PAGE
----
Fire Capt. Jon Galiher pulled his pickup-sized fire truck to a stop in Topanga Canyon and pointed to a newly built house perched on a hilltop 100 yards from the roadway.
It was a stylish, custom-made, stained-wood home with broad windows that framed the beauty of the valley below. Sturdy wooden decks and a matching brown fence helped blend the house into drying grass and 15-foot-high brush that covered the slope.
It blended together too nicely for Galiher, who has fought fires in Topanga Canyon for 15 years.
"That brush should be cleared out," he said. "This area hasn't burned in 26 years. If that hill catches fire, it will carry right up to the fence and deck and on into the house."
Galiher climbed back into his truck and made a note to return to the house with a citation book Sunday.
That is the day that the Los Angeles County Fire Department will begin enforcing brush clearance laws that require property owners to remove flammable brush and grass from within 100 feet of houses and other structures before the summer and fall fire season.
Handing Out Citations
In Ventura County and in the city of Los Angeles, officials already are handing out citations to property owners who failed to meet deadlines for brush-clearance, which passed in recent weeks.
But fire officials say Topanga Canyon, which is monitored by Los Angeles County firefighters, has the potential for the most disastrous brush fires in the Los Angeles area this year.
The last major fire to devastate the canyon struck on New Year's Day in 1959 and destroyed 66 homes. Since then, Topanga Canyon has undergone a population explosion as newcomers have sought to trade city life for a a more rural life style.
"That same fire today would take out 200 homes," Galiher said. "People move up here looking for seclusion, for the habitat. The things they come here for are the things we have to look at from a professional perspective."
To reduce the fire threat, county officials have taken extra steps this year to warn Topanga Canyon residents of the hazard. They have also mapped plans for a series of small, controlled fires to burn a firebreak across an undeveloped, rugged area at the north end of the canyon near Woodland Hills.
Notified by Mail
Each of Topanga's 1,800 homeowners was notified by mail a month ago that firefighters will begin issuing citations Sunday to property owners who fail to clear safety zones around their homes. Those who are cited and still refuse to comply will be hauled into court where they can be ordered to clear away their weeds and brush, fire officials say.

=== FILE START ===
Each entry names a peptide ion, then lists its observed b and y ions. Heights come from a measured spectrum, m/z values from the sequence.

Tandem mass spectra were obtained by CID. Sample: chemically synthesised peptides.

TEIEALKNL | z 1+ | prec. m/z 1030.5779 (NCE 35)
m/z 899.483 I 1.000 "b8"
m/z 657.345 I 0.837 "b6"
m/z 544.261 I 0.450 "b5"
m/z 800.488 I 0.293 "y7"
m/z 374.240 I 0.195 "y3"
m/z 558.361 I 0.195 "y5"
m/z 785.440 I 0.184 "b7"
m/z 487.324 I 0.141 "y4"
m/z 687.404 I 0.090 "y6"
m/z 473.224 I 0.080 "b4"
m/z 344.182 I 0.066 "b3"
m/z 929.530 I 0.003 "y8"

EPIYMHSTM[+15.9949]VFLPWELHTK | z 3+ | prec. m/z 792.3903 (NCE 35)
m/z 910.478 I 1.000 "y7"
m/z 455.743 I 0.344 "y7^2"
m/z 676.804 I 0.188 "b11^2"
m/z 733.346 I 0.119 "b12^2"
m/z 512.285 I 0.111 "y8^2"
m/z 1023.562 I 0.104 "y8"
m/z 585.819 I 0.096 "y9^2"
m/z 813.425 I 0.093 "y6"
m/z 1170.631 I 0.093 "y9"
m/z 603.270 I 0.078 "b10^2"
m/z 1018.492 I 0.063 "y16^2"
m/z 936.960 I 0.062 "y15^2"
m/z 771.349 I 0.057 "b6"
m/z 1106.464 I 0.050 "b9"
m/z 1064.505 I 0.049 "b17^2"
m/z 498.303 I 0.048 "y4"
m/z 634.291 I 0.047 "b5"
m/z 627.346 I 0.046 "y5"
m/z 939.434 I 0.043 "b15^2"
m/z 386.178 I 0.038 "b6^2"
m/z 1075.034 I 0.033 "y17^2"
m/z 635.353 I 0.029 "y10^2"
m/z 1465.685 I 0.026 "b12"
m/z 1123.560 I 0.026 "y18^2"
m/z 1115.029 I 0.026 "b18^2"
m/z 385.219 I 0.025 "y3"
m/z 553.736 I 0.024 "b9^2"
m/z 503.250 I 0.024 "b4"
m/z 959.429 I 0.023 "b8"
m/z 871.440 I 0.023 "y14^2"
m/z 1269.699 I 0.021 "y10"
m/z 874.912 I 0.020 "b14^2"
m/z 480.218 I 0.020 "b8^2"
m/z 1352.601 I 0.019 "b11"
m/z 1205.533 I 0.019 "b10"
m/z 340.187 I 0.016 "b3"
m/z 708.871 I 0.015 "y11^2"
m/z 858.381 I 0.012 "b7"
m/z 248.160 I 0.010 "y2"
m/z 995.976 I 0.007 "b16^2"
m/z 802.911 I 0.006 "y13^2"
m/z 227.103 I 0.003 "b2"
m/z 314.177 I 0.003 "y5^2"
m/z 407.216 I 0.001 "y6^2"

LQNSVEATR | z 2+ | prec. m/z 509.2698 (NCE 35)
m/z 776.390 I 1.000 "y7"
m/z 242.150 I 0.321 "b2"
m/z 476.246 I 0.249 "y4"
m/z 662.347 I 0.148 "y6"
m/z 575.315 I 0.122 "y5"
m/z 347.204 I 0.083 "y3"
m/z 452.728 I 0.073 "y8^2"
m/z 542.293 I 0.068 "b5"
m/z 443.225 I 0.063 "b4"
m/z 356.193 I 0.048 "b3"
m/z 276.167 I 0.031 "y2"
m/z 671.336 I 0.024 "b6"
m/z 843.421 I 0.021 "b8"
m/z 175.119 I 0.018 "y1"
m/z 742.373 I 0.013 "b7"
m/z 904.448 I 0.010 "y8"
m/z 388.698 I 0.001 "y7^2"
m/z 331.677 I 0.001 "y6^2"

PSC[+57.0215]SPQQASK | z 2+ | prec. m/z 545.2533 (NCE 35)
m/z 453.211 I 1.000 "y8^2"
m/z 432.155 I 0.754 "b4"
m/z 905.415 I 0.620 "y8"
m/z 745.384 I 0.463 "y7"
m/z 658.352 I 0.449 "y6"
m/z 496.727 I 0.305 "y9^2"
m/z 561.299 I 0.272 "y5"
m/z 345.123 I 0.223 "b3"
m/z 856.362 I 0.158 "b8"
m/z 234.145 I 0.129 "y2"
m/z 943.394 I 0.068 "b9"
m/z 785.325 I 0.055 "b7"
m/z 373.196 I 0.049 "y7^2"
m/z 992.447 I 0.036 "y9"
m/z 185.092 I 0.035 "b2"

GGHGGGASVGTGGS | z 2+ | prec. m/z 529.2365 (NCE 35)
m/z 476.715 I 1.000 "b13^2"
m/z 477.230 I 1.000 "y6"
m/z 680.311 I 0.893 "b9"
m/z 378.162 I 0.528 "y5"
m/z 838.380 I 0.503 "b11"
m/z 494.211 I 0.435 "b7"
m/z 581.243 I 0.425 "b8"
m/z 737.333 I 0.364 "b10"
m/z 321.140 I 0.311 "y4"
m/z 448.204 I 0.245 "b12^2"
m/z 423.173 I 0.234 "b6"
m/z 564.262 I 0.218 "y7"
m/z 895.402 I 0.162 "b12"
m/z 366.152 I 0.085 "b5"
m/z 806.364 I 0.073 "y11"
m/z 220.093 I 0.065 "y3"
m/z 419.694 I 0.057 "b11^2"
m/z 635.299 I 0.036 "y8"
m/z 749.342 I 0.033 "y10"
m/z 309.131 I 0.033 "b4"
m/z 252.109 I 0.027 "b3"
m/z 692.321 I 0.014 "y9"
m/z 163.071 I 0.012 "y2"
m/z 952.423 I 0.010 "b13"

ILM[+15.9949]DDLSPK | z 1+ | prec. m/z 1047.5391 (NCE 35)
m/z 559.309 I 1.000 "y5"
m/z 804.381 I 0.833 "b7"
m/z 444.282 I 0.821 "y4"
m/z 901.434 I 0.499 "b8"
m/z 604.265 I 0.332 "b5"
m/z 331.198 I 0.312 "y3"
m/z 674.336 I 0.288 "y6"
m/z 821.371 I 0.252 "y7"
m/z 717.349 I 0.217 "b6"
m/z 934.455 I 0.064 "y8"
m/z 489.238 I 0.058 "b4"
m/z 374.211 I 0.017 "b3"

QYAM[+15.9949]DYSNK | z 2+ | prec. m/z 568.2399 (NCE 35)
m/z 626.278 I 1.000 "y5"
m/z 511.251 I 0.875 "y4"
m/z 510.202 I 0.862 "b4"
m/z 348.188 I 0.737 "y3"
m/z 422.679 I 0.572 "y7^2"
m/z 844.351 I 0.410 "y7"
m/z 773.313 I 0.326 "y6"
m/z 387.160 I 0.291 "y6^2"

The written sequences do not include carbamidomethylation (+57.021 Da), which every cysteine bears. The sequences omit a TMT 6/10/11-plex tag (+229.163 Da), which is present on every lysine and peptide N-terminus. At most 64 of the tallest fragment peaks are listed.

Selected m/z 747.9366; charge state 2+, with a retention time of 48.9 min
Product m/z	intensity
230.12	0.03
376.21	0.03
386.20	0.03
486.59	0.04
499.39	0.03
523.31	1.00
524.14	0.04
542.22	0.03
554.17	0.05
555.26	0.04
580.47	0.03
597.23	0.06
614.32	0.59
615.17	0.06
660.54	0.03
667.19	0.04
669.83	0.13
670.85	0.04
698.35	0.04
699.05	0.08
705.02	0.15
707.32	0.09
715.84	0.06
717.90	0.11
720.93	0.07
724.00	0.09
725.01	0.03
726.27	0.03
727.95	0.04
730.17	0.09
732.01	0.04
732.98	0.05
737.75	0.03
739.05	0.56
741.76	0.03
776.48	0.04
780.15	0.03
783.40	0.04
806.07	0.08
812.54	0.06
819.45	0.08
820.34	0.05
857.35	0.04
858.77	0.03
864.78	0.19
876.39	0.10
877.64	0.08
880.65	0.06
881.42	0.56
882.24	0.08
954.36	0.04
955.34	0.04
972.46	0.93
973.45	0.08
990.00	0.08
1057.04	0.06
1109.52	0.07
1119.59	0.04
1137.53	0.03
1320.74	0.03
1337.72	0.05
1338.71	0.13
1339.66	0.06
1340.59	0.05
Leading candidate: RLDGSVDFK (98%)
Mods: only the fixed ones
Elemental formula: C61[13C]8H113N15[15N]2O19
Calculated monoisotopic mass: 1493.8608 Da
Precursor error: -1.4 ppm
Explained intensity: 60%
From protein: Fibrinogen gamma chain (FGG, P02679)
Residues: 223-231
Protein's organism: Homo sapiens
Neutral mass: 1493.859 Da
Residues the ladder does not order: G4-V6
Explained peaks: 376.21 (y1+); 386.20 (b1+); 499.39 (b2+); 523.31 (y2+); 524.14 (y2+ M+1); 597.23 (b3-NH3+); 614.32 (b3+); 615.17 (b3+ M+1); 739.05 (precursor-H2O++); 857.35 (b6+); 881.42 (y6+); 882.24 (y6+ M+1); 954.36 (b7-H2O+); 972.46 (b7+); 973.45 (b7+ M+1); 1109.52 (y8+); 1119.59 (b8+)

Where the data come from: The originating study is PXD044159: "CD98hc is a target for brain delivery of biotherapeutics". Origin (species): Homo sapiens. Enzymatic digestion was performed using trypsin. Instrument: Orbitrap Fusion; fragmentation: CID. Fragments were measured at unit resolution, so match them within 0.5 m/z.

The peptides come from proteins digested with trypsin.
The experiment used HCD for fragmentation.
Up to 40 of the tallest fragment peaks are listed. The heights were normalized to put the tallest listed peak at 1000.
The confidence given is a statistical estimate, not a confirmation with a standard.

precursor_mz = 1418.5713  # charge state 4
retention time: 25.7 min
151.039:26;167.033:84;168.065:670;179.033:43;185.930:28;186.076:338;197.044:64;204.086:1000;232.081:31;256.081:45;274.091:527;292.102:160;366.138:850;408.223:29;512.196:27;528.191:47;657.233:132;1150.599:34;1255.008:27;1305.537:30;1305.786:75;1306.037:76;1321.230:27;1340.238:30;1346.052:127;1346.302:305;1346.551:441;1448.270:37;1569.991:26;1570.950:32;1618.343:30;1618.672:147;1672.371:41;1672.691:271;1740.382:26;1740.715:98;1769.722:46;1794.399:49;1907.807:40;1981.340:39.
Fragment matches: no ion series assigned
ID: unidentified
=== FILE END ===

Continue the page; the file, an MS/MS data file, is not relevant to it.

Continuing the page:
Last year, firefighters cited 150 Topanga Canyon property owners. About 30 of them were eventually taken to court and ordered to comply with the clearance law, officials said.
Deputy Dist. Atty. Tim D. Hansen said landowners who do not comply can face fines of up to $500, although courts are generally satisfied if the brush is cleared.
But some of the balky property owners are not forced to clean their lots until after the brush-fire season ends, said Battalion Chief James Daleo, head of the county Fire Department's inspections section.
County officials plan to combat that stubbornness starting next year by hiring their own brush-removal crews to do the work when property owners won't, Assistant Chief David Hanson said. Under the program, the cost of such work will be put on landowners' property tax bills, he said.
Policies in Effect Elsewhere
Similar we'll-do-it-if-you-don't brush clearance policies are already in effect on unimproved vacant lots in Los Angeles County and on all parcels in Ventura County and in the city of Los Angeles.
The Los Angeles County Agricultural Commissioner's office sent out 33,000 weed-abatement notices to owners of vacant lots in April, said Monroe Polk, the office's deputy hazard abatement director.
Because his department hires tractor operators cheaply to plow weeds into the soil on flat lots, about 11,000 lot owners will decide to let the county clear them this year, Polk said, with cost of the work added to their fall tax bills.
Ventura County on April 18 sent out 16,000 notices advising landowners that they had until May 21 to clear 100-foot safety zones around their structures, said Bill Wright, vegetation officer for the county Fire Department.
Over the past five years, his department has ended up clearing an average of 1,356 lots yearly at a cost of $255 per lot, plus a $41 administrative fee, Wright said.
This year, the administrative fee was raised to $155, which could lead to fewer property owners choosing to let the county handle the work, he said.
Most Dangerous Areas
Ventura County's most dangerous brush buildups are in the Thousand Oaks, Simi Valley and Bell Canyon areas at the east end of the county, he said. Most landowners cooperate with the Fire Department, although some oppose the brush-clearance rules.